Casualty's Milo Clarke on why you don't want to miss this week's ground-breaking episode

Milo Clarke plays Teddy Gowan in Casualty
Milo is front and centre of a special episode following Casualty dependable paramedics. (Image credit: BBC)

The tireless work of Holby City Hospital’s paramedics is put under the spotlight this week (Saturday, December 10 2022 at 8.10pm on BBC One) in a format-breaking, fully improvised episode of Casualty

The special episode will follow four days in the lives of paramedics Jan Jenning (Di Botcher), Iain Dean (Michael Stevenson), Teddy Gowan (Milo Clarke) and Sah Brockner (Arin Smethurst) as they feel the strain of an NHS at breaking point. 

As our first responders are stretched to the limit dealing with back-to-back accidents, emergencies, 'frequent flyers' and time-wasters, Jan makes an error that has tragic consequences and Teddy risks his own life to save a patient. 

Here Milo, who plays Teddy, lifts the lid on filming the ground-breaking episode…

This is a very different episode for Casualty. What can you tell us?

"It's a format-breaking episode in that it’s shot in a documentary style. Casualty usually focuses on the big stunts but, here, you see the whole spectrum of what the paramedics have to deal with on a daily basis. It was the closest I've ever felt to being a real paramedic — and the fact the episode was entirely improvised kept us on our toes. It felt like live theatre!"

What scenes were particularly challenging to film?

"There's one scene where Teddy has to face a guy, Scott Baker, who's having a psychotic breakdown and he’s got a knife. Our director didn’t want me to meet the guest actor, Lucas Button, beforehand so that we didn’t know how each of us would react. This is exactly how things would be for a paramedic like Teddy attending a call in real life. So the very first time I see Lucas, he’s holding a knife and screaming at me through a door and, as Teddy, I have to carefully approach him and talk him round. It was exciting... but terrifying!"

Milo Clarke plays Teddy Gowan in Casualty

Teddy finds himself on the frontline of some life or death situations. (Image credit: BBC)

The episode highlights the range of skills required to be a paramedic...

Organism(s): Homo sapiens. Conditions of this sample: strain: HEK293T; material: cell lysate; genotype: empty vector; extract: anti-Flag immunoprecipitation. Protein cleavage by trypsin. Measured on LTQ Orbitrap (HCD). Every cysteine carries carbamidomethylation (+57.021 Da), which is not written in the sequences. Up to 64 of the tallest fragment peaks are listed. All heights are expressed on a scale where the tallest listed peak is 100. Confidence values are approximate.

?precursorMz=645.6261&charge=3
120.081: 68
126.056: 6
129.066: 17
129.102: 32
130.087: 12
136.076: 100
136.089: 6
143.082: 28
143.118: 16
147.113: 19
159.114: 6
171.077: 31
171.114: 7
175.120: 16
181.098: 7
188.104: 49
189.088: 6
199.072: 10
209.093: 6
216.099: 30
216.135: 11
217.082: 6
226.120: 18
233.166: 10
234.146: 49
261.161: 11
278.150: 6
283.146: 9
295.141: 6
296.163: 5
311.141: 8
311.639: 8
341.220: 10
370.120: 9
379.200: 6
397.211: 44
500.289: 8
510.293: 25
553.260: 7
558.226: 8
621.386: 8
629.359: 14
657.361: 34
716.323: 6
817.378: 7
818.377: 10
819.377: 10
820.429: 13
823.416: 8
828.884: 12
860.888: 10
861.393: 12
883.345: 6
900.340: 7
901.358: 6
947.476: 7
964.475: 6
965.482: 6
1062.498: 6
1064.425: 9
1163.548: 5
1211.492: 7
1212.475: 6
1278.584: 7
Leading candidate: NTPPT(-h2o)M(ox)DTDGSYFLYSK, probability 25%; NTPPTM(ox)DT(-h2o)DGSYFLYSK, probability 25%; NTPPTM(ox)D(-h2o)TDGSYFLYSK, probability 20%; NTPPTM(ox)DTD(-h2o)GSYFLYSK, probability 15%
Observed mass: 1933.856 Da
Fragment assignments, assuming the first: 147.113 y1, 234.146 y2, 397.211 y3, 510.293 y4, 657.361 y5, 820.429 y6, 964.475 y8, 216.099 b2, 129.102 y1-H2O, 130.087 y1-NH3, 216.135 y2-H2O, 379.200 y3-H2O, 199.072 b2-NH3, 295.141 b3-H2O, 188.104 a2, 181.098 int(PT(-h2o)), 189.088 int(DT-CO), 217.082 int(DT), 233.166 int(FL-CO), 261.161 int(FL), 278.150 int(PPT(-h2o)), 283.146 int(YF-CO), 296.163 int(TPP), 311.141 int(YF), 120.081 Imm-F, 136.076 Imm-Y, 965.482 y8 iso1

"We always have real paramedics on hand during filming; we couldn't make this show without them. Some of the stories they tell us, you wouldn't believe what they have to do. It's not just medicine. It's the physical demands of giving someone chest compressions, it's dealing with relatives, or being like a mediator or social worker. The biggest skill they have is their ability to make people feel safe and calm. Those who do this job for real have my utmost respect."

What are the wider challenges facing paramedics that are explored in this episode?

"The overarching theme is cuts to NHS funding. In the episode, there's a social media influencer called Nicky, whose injuries aren't life-threatening but she's complaining over having to wait in the ambulance to be seen as there's a backlog. After enduring the week from hell, Jan snaps and has a bit of a rant at Nicky. She makes it clear they're all working towards the same goal; the NHS, paramedics, doctors, nurses, they're not working against people, they're working for them. We all wish it wasn't this way but it is."

Di Botcher plays Jan Jenning and Michael Stevenson plays Iain Dean in Casualty

Di grows frustrated as non-agent cases put lives in jeopardy. (Image credit: BBC)

Although the call-outs are serious, the team lightens the mood with some lively banter...

"That's life, isn't it? For moments to hit hard and for things to really matter, lighter moments give it buoyancy. There's one scene where Iain and Teddy drop a patient off in the ED and they're like: 'Right, let's get a bacon butty.' But then, straight away, they're back out on another job. The truth is, these paramedics are probably starving most of the time."

Teddy with fellow paramedics Jan and Iain

Milo has great camaraderie with Di and Michael, who play Jan and Iain. (Image credit: BBC)

What do you hope viewers take away from this episode?

"I hope people will understand the pressure on the NHS and what we can all do as individuals and as a country to help out; like people not calling 999 saying they can't breathe, so that an ambulance arrives quicker. Paramedics are genuinely real-life heroes. They're the people on the ground who give you that sign of hope when they arrive on the scene and you know they're there to help. But the episode also shows that paramedics see a lot in their job, which must take a toll on them mentally, emotionally and physically. They're only human."

Milo Clarke plays Teddy Gowan in Casualty

Milo has the 'utmost respect' for real-life paramedics. (Image credit: BBC)

Do you think it’s a job you could do in real life?

"I'd love to because I like helping people — but I'm a bit squeamish! I don't know how much help I'd be if I'm passed out!"

Catch this episode of Casualty on Saturday, December 10 at 8.10 pm on BBC One.

Victoria Wilson
Feature Writer for What’s on TV, TV Times, TV & Satellite Week and

With over 20 years’ experience writing about TV and film, Vicky currently writes features for What’s on TV, TV Times, TV & Satellite Week magazines plus news and watching guides for, a job which involves chatting to a whole host of famous faces. Our Vicky LOVES light entertainment, with Strictly Come Dancing, Britain’s Got Talent and The Voice UK among her fave shows. Basically, if it’s got a shiny floor, she’s all over it! When she’s not watching TV, you might find Vicky in therapy… retail therapy that is!